We also examined trends in the length of time between when a species is identified as potentially deserving of protection and when it actually receives that protection under the ESA (hereafter, “wait times”). It should be noted that, in recent years, most of the species added to the ESA have been the result of petitions from non-governmental entities to FWS requesting protection of a given species. Frequently, listing follows litigation brought by environmental organizations when petition decisions are overdue or petitions are denied .
Finally, we examined trends in funding for the listing and recovery of imperiled species (we use “imperiled” to include both Endangered and Threatened species protected under the ESA, and, unless indicated otherwise, we use the word “species” to refer to any entity protected under the ESA, including subspecies and vertebrate populations). We give particular attention to trends in funding per species, in order to account for changes in the number of species listed each year.
Materials and methods
The list of plants and animals granted protection under the ESA was collated from annual listing records available through the U.S. Fish & Wildlife Service’s Environmental Conservation Online System (ECOS). Population data were obtained from Final and Proposed Listing Notices issued by the U.S. Fish & Wildlife Service. Our analysis was restricted to wild populations of plants and animals known to occur in the United States and its territories and did not include captive populations.
When presented with a range of values, or an upper limit, for the total number of individuals or populations at time of listing, we favored interpretations that maximized population size. For example, if a population was said to be “between 500 and 1000” individuals, we recorded the population as being 1000 individuals at time of listing. Similarly, a population said to be “<1000” was recorded as being 999 individuals at time of listing. This was done in order to obtain the largest possible estimate of each plant and animal population at time of listing, making our subsequent analyses an optimistic “best case scenario”. Six species were listed with no known individuals or populations surviving in the wild. In these instances, the total number of individuals or total number of populations was recorded as being zero. Population data for plants and animals listed between 1985–1991 were obtained from Wilcove et al. in order to facilitate comparison with their results. We performed a non-parametric Wilcoxon Rank-sum Test to compare the medians of continuous variable x, the number of individuals at time of listing for species listed between 1985–1992, and continuous variable y, the number of individuals at time of listing for species listed between 1993–2020. The same approach was used to compare the median number of populations at time of listing for each time period. We adopted a significance threshold of p = 0.05.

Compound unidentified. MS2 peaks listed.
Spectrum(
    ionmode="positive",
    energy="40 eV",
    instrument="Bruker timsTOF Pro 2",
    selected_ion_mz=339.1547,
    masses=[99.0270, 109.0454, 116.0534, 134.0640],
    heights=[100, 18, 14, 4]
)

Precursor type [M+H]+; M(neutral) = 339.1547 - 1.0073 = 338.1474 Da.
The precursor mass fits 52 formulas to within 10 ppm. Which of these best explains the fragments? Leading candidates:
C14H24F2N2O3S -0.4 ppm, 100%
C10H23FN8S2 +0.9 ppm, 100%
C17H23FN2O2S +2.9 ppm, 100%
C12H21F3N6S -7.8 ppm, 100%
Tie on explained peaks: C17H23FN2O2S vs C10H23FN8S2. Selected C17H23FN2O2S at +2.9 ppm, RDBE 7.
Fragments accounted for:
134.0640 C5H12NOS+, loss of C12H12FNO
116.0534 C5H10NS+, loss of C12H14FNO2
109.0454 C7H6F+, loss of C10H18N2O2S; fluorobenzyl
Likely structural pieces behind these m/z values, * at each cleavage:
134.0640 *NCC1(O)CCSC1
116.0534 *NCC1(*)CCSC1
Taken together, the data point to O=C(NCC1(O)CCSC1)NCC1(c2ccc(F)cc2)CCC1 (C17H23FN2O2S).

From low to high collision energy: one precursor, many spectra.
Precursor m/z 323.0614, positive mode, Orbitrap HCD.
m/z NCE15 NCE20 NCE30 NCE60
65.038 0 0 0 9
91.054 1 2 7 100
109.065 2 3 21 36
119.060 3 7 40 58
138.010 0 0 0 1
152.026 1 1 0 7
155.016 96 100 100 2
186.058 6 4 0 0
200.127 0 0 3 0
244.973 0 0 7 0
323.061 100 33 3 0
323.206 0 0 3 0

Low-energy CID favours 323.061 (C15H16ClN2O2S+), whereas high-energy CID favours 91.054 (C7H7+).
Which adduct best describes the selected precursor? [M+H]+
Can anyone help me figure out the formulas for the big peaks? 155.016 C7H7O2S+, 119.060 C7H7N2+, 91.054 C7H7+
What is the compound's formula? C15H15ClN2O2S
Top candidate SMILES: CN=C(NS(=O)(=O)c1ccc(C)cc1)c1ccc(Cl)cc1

Data for Resource Management Appropriations (discretionary funding that supports the management and recovery of imperiled species by FWS) and Section 4 Appropriations (funding allocated specifically to ESA listing activities) were obtained from the text of annual federal budget legislation and corrected for inflation to 2019 USD. These documents are publicly accessible through the Federal Registrar. Funding per species was defined as the average funding available for the management of each species in a given year. We calculated this value by dividing annual Resource Management Appropriations by the total number of species protected under the ESA as of the first day of that calendar year.
From 1992–2020, the FWS listed a total of 970 species for protection under the ESA; 68% of these listings were plants, 18% were invertebrates, and 14% were vertebrates. Full species accounted for the majority of listings during this period (80%). Of the species listed, 602 had data on their total population size (total number of individuals) at time of listing, and 843 had data on the number of populations at time of listing. For each taxonomic group analyzed, the total population size at time of listing (Fig 1A) did not differ significantly between the 1985–1991 and 1992–2020 time periods (Wilcox Test values of p = 0.08, p = 0.41, and p = 0.66, for plants, vertebrates and invertebrates respectively). For plants and invertebrates, the total number of populations at time of listing (Fig 1B) also did not differ significantly between the 1985–1991 and 1992–2020 time periods (p = 0.91 and p = 0.06, respectively). However, the median number of vertebrate populations at time of listing was slightly greater in the 1992–2020 time period, increasing from 2 to 4 populations (p = 0.04).